If you are pre-recording programmes, or Voice-tracking, DO NOT give the impression that it is live. I.e. don't ask for requests, or say that it's live.
When recording a pre-recorded specialist music show, ensure that it is segments of 30 minutes in length with the last segment a little longer (ideally ending on music), anything more will not be played out.
Always end on music.
Always label your shows in accordance to which week it will go out. (ie fredsshow1a.mp3 for first 30minutes, fredsshow1b.mp3 for the second etc.)
Bad language & inappropriate content
We must avoid causing offence to listeners. We have to protect children from inappropriate language and content by regulating our output at times when children are likely to be listening. We do not want to broadcast bad language / swearing without good reason.
We also do not want to broadcast inappropriate content i.e. content that could cause offence, without justification and appropriate warnings. For example, comments or opinions about contentious issues, or that could cause personal offence. For example, this can range from commenting on the Russian / Ukraine conflict, to making derogatory comments about people with a particular hair or skin colour.... and many other things.
Legal Issues - a guide
You can get sued, personally, for what you say on the radio. Be careful.
You must be impartial. Do not take one particular side of a discussion or a story.
Our job is to inform the listener about ALL sides of a story, and let them make up their own minds.
If discussing someone else’s journalism (e.g. talking about a newspaper story), you must discuss it in an impartial manner. If the story seems biased, do not discuss it unless you can do your own research to balance it (and in this case, discuss with station management). If the story is balanced in the newspaper, make sure you include all the information necessary to balance it on air.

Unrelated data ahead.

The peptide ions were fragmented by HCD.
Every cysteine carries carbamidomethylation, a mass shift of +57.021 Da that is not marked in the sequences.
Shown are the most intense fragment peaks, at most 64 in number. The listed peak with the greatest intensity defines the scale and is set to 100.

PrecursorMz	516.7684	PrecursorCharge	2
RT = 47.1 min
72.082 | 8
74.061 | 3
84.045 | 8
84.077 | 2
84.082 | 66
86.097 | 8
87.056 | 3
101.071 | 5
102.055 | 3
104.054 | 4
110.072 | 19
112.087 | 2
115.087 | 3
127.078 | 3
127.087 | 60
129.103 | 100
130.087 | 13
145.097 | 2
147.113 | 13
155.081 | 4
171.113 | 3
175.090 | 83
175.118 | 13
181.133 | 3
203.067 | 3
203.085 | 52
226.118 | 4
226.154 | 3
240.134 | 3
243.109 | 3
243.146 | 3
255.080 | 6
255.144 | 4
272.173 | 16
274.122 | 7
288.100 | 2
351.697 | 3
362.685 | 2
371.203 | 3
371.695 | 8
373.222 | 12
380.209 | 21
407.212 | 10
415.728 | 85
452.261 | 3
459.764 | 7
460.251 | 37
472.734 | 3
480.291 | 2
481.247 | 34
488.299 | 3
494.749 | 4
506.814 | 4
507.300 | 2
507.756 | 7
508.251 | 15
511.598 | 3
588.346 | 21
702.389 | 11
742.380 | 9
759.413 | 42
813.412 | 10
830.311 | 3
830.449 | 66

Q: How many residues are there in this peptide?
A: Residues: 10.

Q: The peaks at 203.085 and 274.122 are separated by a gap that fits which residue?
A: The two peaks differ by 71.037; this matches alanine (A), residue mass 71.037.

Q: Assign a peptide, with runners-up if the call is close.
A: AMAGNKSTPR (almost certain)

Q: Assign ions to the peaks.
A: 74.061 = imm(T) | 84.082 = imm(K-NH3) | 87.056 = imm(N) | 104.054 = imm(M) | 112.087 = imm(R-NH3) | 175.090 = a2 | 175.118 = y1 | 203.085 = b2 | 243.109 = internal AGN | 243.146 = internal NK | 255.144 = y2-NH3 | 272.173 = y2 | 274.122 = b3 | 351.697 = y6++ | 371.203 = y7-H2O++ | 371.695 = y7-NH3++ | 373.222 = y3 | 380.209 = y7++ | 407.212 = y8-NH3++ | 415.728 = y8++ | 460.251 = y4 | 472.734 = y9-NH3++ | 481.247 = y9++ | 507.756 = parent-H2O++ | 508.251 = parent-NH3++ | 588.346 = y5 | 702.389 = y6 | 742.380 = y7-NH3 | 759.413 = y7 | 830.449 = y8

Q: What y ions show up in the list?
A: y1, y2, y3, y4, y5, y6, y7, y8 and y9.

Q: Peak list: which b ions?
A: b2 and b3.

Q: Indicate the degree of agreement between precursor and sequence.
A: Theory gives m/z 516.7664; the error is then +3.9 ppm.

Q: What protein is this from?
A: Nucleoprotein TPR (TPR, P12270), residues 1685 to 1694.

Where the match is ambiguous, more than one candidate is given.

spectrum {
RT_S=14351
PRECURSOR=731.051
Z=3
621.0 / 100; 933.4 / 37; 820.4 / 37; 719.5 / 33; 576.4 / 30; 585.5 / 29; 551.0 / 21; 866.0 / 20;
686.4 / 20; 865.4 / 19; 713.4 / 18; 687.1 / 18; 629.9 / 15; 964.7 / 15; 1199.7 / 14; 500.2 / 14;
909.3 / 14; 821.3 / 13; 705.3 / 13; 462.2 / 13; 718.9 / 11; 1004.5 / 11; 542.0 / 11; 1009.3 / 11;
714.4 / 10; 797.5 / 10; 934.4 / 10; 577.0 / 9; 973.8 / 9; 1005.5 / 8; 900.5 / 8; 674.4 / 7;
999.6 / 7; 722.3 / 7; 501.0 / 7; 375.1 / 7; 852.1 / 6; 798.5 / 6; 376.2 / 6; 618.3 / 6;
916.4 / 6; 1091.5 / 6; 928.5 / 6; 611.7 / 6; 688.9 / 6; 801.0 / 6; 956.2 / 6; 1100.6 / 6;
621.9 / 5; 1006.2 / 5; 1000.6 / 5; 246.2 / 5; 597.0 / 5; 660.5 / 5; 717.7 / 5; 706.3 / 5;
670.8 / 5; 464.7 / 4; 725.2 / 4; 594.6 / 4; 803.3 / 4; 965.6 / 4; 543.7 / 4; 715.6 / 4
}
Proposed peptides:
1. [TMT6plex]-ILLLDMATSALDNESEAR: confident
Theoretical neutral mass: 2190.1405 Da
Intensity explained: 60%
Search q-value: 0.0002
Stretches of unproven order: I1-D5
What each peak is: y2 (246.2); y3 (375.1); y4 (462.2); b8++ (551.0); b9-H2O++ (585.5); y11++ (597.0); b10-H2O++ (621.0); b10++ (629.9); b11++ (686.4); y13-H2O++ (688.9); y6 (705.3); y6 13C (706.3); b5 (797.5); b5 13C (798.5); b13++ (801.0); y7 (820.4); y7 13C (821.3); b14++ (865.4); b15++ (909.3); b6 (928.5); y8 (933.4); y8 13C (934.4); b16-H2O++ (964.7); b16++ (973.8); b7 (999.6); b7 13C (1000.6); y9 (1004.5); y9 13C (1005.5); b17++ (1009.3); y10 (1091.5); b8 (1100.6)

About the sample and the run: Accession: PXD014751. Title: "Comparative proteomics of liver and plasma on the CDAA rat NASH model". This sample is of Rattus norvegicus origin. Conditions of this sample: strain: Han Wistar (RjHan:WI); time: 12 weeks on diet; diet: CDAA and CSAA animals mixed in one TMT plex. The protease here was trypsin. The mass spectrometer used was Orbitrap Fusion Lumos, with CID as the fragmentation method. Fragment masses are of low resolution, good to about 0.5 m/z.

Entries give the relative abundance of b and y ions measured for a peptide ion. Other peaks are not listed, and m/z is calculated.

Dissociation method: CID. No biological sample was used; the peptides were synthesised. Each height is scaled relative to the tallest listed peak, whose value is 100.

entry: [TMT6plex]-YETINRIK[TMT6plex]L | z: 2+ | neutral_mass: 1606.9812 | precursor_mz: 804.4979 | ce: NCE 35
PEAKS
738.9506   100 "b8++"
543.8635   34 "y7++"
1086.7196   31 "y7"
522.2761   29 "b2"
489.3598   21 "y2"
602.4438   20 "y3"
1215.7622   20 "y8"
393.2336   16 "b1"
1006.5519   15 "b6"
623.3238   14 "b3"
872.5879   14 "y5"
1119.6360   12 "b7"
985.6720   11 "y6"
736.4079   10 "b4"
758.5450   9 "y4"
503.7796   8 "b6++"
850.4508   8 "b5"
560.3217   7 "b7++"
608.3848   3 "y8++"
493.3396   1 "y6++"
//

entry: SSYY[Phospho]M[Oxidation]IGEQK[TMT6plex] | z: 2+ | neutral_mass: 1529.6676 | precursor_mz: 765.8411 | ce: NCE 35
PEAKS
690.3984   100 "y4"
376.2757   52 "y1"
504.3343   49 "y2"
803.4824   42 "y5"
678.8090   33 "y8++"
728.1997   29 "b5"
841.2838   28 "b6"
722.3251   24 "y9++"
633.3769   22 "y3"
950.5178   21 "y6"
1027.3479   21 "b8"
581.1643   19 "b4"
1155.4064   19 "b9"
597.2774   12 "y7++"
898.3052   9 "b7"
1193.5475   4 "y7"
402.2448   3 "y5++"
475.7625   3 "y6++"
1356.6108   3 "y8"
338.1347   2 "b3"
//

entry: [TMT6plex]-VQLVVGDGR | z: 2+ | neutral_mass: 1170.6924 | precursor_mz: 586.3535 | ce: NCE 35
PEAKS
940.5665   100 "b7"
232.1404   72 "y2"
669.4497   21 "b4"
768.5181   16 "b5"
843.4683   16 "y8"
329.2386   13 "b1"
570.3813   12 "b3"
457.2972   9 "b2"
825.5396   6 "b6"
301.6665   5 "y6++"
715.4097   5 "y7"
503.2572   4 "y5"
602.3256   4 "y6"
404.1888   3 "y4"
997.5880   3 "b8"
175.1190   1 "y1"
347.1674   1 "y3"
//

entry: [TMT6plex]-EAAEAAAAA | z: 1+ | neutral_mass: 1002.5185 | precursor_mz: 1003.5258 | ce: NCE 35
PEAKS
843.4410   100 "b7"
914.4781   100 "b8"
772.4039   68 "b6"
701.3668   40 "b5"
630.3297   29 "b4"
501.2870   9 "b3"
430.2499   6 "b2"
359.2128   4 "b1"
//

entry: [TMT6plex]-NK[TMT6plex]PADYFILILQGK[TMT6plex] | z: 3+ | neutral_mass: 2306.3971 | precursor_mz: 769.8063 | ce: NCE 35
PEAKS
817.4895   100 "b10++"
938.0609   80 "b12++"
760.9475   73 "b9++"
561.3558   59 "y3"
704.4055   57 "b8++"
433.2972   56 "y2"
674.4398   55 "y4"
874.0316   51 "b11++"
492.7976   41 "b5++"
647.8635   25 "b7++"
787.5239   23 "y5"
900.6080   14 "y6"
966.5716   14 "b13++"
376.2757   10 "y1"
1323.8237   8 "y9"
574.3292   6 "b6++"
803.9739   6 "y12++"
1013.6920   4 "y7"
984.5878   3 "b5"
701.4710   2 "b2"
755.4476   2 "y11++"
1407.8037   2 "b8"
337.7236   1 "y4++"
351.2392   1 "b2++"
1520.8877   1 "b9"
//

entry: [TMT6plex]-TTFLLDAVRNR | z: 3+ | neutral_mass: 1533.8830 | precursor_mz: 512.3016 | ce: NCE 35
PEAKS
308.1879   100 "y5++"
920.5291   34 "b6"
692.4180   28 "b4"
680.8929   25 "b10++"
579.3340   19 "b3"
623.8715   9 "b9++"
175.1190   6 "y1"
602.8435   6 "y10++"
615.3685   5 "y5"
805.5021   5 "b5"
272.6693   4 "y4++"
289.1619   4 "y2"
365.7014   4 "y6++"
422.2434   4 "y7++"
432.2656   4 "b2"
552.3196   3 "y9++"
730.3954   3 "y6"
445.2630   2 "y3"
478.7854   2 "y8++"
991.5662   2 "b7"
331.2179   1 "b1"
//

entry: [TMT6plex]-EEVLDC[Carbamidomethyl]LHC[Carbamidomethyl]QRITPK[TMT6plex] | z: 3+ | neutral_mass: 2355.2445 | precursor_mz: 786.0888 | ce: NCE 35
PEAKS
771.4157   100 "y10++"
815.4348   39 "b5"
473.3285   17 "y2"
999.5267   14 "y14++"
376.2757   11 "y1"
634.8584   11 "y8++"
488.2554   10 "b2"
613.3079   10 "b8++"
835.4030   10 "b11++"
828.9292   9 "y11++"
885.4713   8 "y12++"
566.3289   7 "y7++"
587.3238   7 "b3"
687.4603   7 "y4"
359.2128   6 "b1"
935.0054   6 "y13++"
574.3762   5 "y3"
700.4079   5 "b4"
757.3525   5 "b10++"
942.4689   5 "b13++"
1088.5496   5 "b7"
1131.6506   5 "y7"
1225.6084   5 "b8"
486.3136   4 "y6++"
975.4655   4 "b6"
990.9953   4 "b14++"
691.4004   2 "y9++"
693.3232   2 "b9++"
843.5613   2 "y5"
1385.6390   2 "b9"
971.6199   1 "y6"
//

Never make any racist or derogatory comments e.g. regarding race, hair colour, disability, body image, or apparent mental state.
• An injunction is a court order which prevents broadcast of details of a legal case including identities or actions. Sometimes known as a ‘gagging order’.
• A super-injunction prevents the media reporting the details of a story covered by an injunction and also forbids mention of the injunction itself.
If you are aware of stories with any sort of injunction on them (or even if you suspect an injunction), do not discuss on air or online.
Do not endorse any product, service, or event, although you CAN mention it for public information or review purposes. E.g. you can tell people that an event is on.
Don’t endorse products. This can be a difficult one to judge. Generally, a brief mention of a product that you use is not a problem – you are being honest – but avoid repeated mentions or discussion, and especially comments that could be construed as promotional in nature. Product review programming is allowable, with permission of the Station Management.
Reporting crime / legal affairs / court cases
Do not discuss ongoing legal cases without the permission of the Station Management.
For your information, in journalistic law before an arrest is made you can report the FACTS of a crime. However you have to be very careful with your wording e.g. do not describe a death as a ‘murder’ unless the Police have released an official statement saying this. It could be a case of ‘manslaughter’, or an accidental death. Your describing it as ‘murder’ could affect a future court case despite it being untrue, and you could be tried under ‘Contempt of Court’.
Contempt of Court
• This law protects someone’s right to a fair trial
• Something is in contempt of court when it creates a SUBSTANTIAL RISK of SERIOUS PREJUDICE to a trial
• The media is in danger of contempt from the moment of arrest until a trial finishes
• Contempt is a criminal matter (unlike defamation) and you and your boss could be imprisoned for up to two years with an unlimited fine
• Newspapers “get away” with contempt because they argue there is a long gap between publication after an arrest and the accused coming to trial
Using news sources
If you use a QUOTE taken from another news source, always credit the source e.g. ‘Top stylist Fred Bloggs told the Hastings Observer “goatee beards are definitely coming back, and every man with style will be wearing one soon”.
If you are taking a STORY from a news source, it is polite to credit the source. However, some stories can be found on many sources... so you can get around doing this unless a story appears to be an exclusive i.e. it is only on one website / newspaper. If a news source has what seems to be an exclusive story, you should credit them for it.